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  • Writer's pictureAndrew Comiskey

Mercy Lets Go

Why such a gap between our belief in God’s capacity to cleanse us from all unrighteousness and our refusal to let Him?

My friend Dana shared about how she fell into a lesbian relationship while discerning life in the convent. Despite multiple confessions and absolutions, she could not forgive herself. Torment, not trust in Jesus, prevailed in her life until she stopped and agreed with Jesus. What He accomplished for her at Calvary trumped what she did. Period. Intellectual assent dropped into her depths and she dropped the stone she held toward herself.

Dana had yet to forgive herself. Yes, she knew Jesus released her in some technical sense, but she could not stop defining herself as a moral felon. The sword of judgment, not the Cross of Christ, hung over her.

A demonic trick? Maybe. An effort of our stubborn fallen humanity to atone for ourselves? Perhaps. We may well derive some perverse comfort from a sustained effort to feel bad about acting badly. Regardless, when we practice the presence of our failures rather than Almighty Mercy, we mistrust Jesus. We cast a shadow over His tender face and refuse the love that makes all things new.

Dana shared how she finally broke as He broke through to loving her. She received mercy where she needed it most. With His help, Dana opened the trap door of her heart and let the garbage she had enshrined tumble out, away, never to be brooded over again. She lives under one shadow now—the outstretched arms of Jesus who gave all to free her. Her lovely countenance reflects His.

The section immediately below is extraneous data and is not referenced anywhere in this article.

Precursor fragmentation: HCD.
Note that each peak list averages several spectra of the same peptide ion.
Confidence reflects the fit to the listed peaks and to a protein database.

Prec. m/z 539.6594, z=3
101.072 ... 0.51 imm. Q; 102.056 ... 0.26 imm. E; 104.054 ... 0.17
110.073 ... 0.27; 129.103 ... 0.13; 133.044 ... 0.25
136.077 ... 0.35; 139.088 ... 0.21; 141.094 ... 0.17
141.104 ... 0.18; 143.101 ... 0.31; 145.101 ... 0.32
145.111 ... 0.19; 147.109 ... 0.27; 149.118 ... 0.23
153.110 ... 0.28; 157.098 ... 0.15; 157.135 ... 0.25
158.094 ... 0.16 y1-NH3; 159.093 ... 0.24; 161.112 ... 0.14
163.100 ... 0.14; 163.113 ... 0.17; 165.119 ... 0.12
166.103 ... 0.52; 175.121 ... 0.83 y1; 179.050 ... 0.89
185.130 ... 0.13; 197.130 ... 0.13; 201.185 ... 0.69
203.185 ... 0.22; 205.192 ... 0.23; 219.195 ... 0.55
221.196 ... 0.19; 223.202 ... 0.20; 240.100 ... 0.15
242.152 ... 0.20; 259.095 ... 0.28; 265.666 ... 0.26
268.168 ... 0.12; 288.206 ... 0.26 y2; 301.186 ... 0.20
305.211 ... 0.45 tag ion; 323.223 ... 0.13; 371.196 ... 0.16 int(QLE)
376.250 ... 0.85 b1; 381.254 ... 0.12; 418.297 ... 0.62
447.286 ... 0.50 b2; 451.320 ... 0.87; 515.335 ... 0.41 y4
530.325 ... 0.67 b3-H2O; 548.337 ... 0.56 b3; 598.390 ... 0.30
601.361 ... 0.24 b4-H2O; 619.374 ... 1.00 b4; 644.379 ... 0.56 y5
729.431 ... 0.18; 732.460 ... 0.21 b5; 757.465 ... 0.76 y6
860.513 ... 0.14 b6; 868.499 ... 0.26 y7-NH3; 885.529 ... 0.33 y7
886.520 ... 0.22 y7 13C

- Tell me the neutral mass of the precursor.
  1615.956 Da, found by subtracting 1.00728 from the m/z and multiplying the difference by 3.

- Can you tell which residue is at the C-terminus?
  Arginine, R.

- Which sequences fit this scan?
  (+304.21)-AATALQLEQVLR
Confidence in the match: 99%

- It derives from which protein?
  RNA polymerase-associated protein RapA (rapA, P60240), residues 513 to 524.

Mercy freed her to let go. Dana shared all this in the context of forgiving others. She said that unless one has been forgiven at core, it is difficult, maybe impossible to do what Jesus asks and ‘forgive others from the heart’ (Matt. 18: 35). The garbage gathered around our trap doors may well block the flow of mercy toward those who have most damaged us. Dana shared new freedom in releasing beloved enemies through the mercy that now courses through her veins.

This Lent, I urge you not to linger around the mess you have made. Confess it, yes, then take that forgiveness and say to yourself: ‘As Jesus has forgiven me, so I forgive myself.’ Extend that mercy to all whose sin still ails you. Only way to heal.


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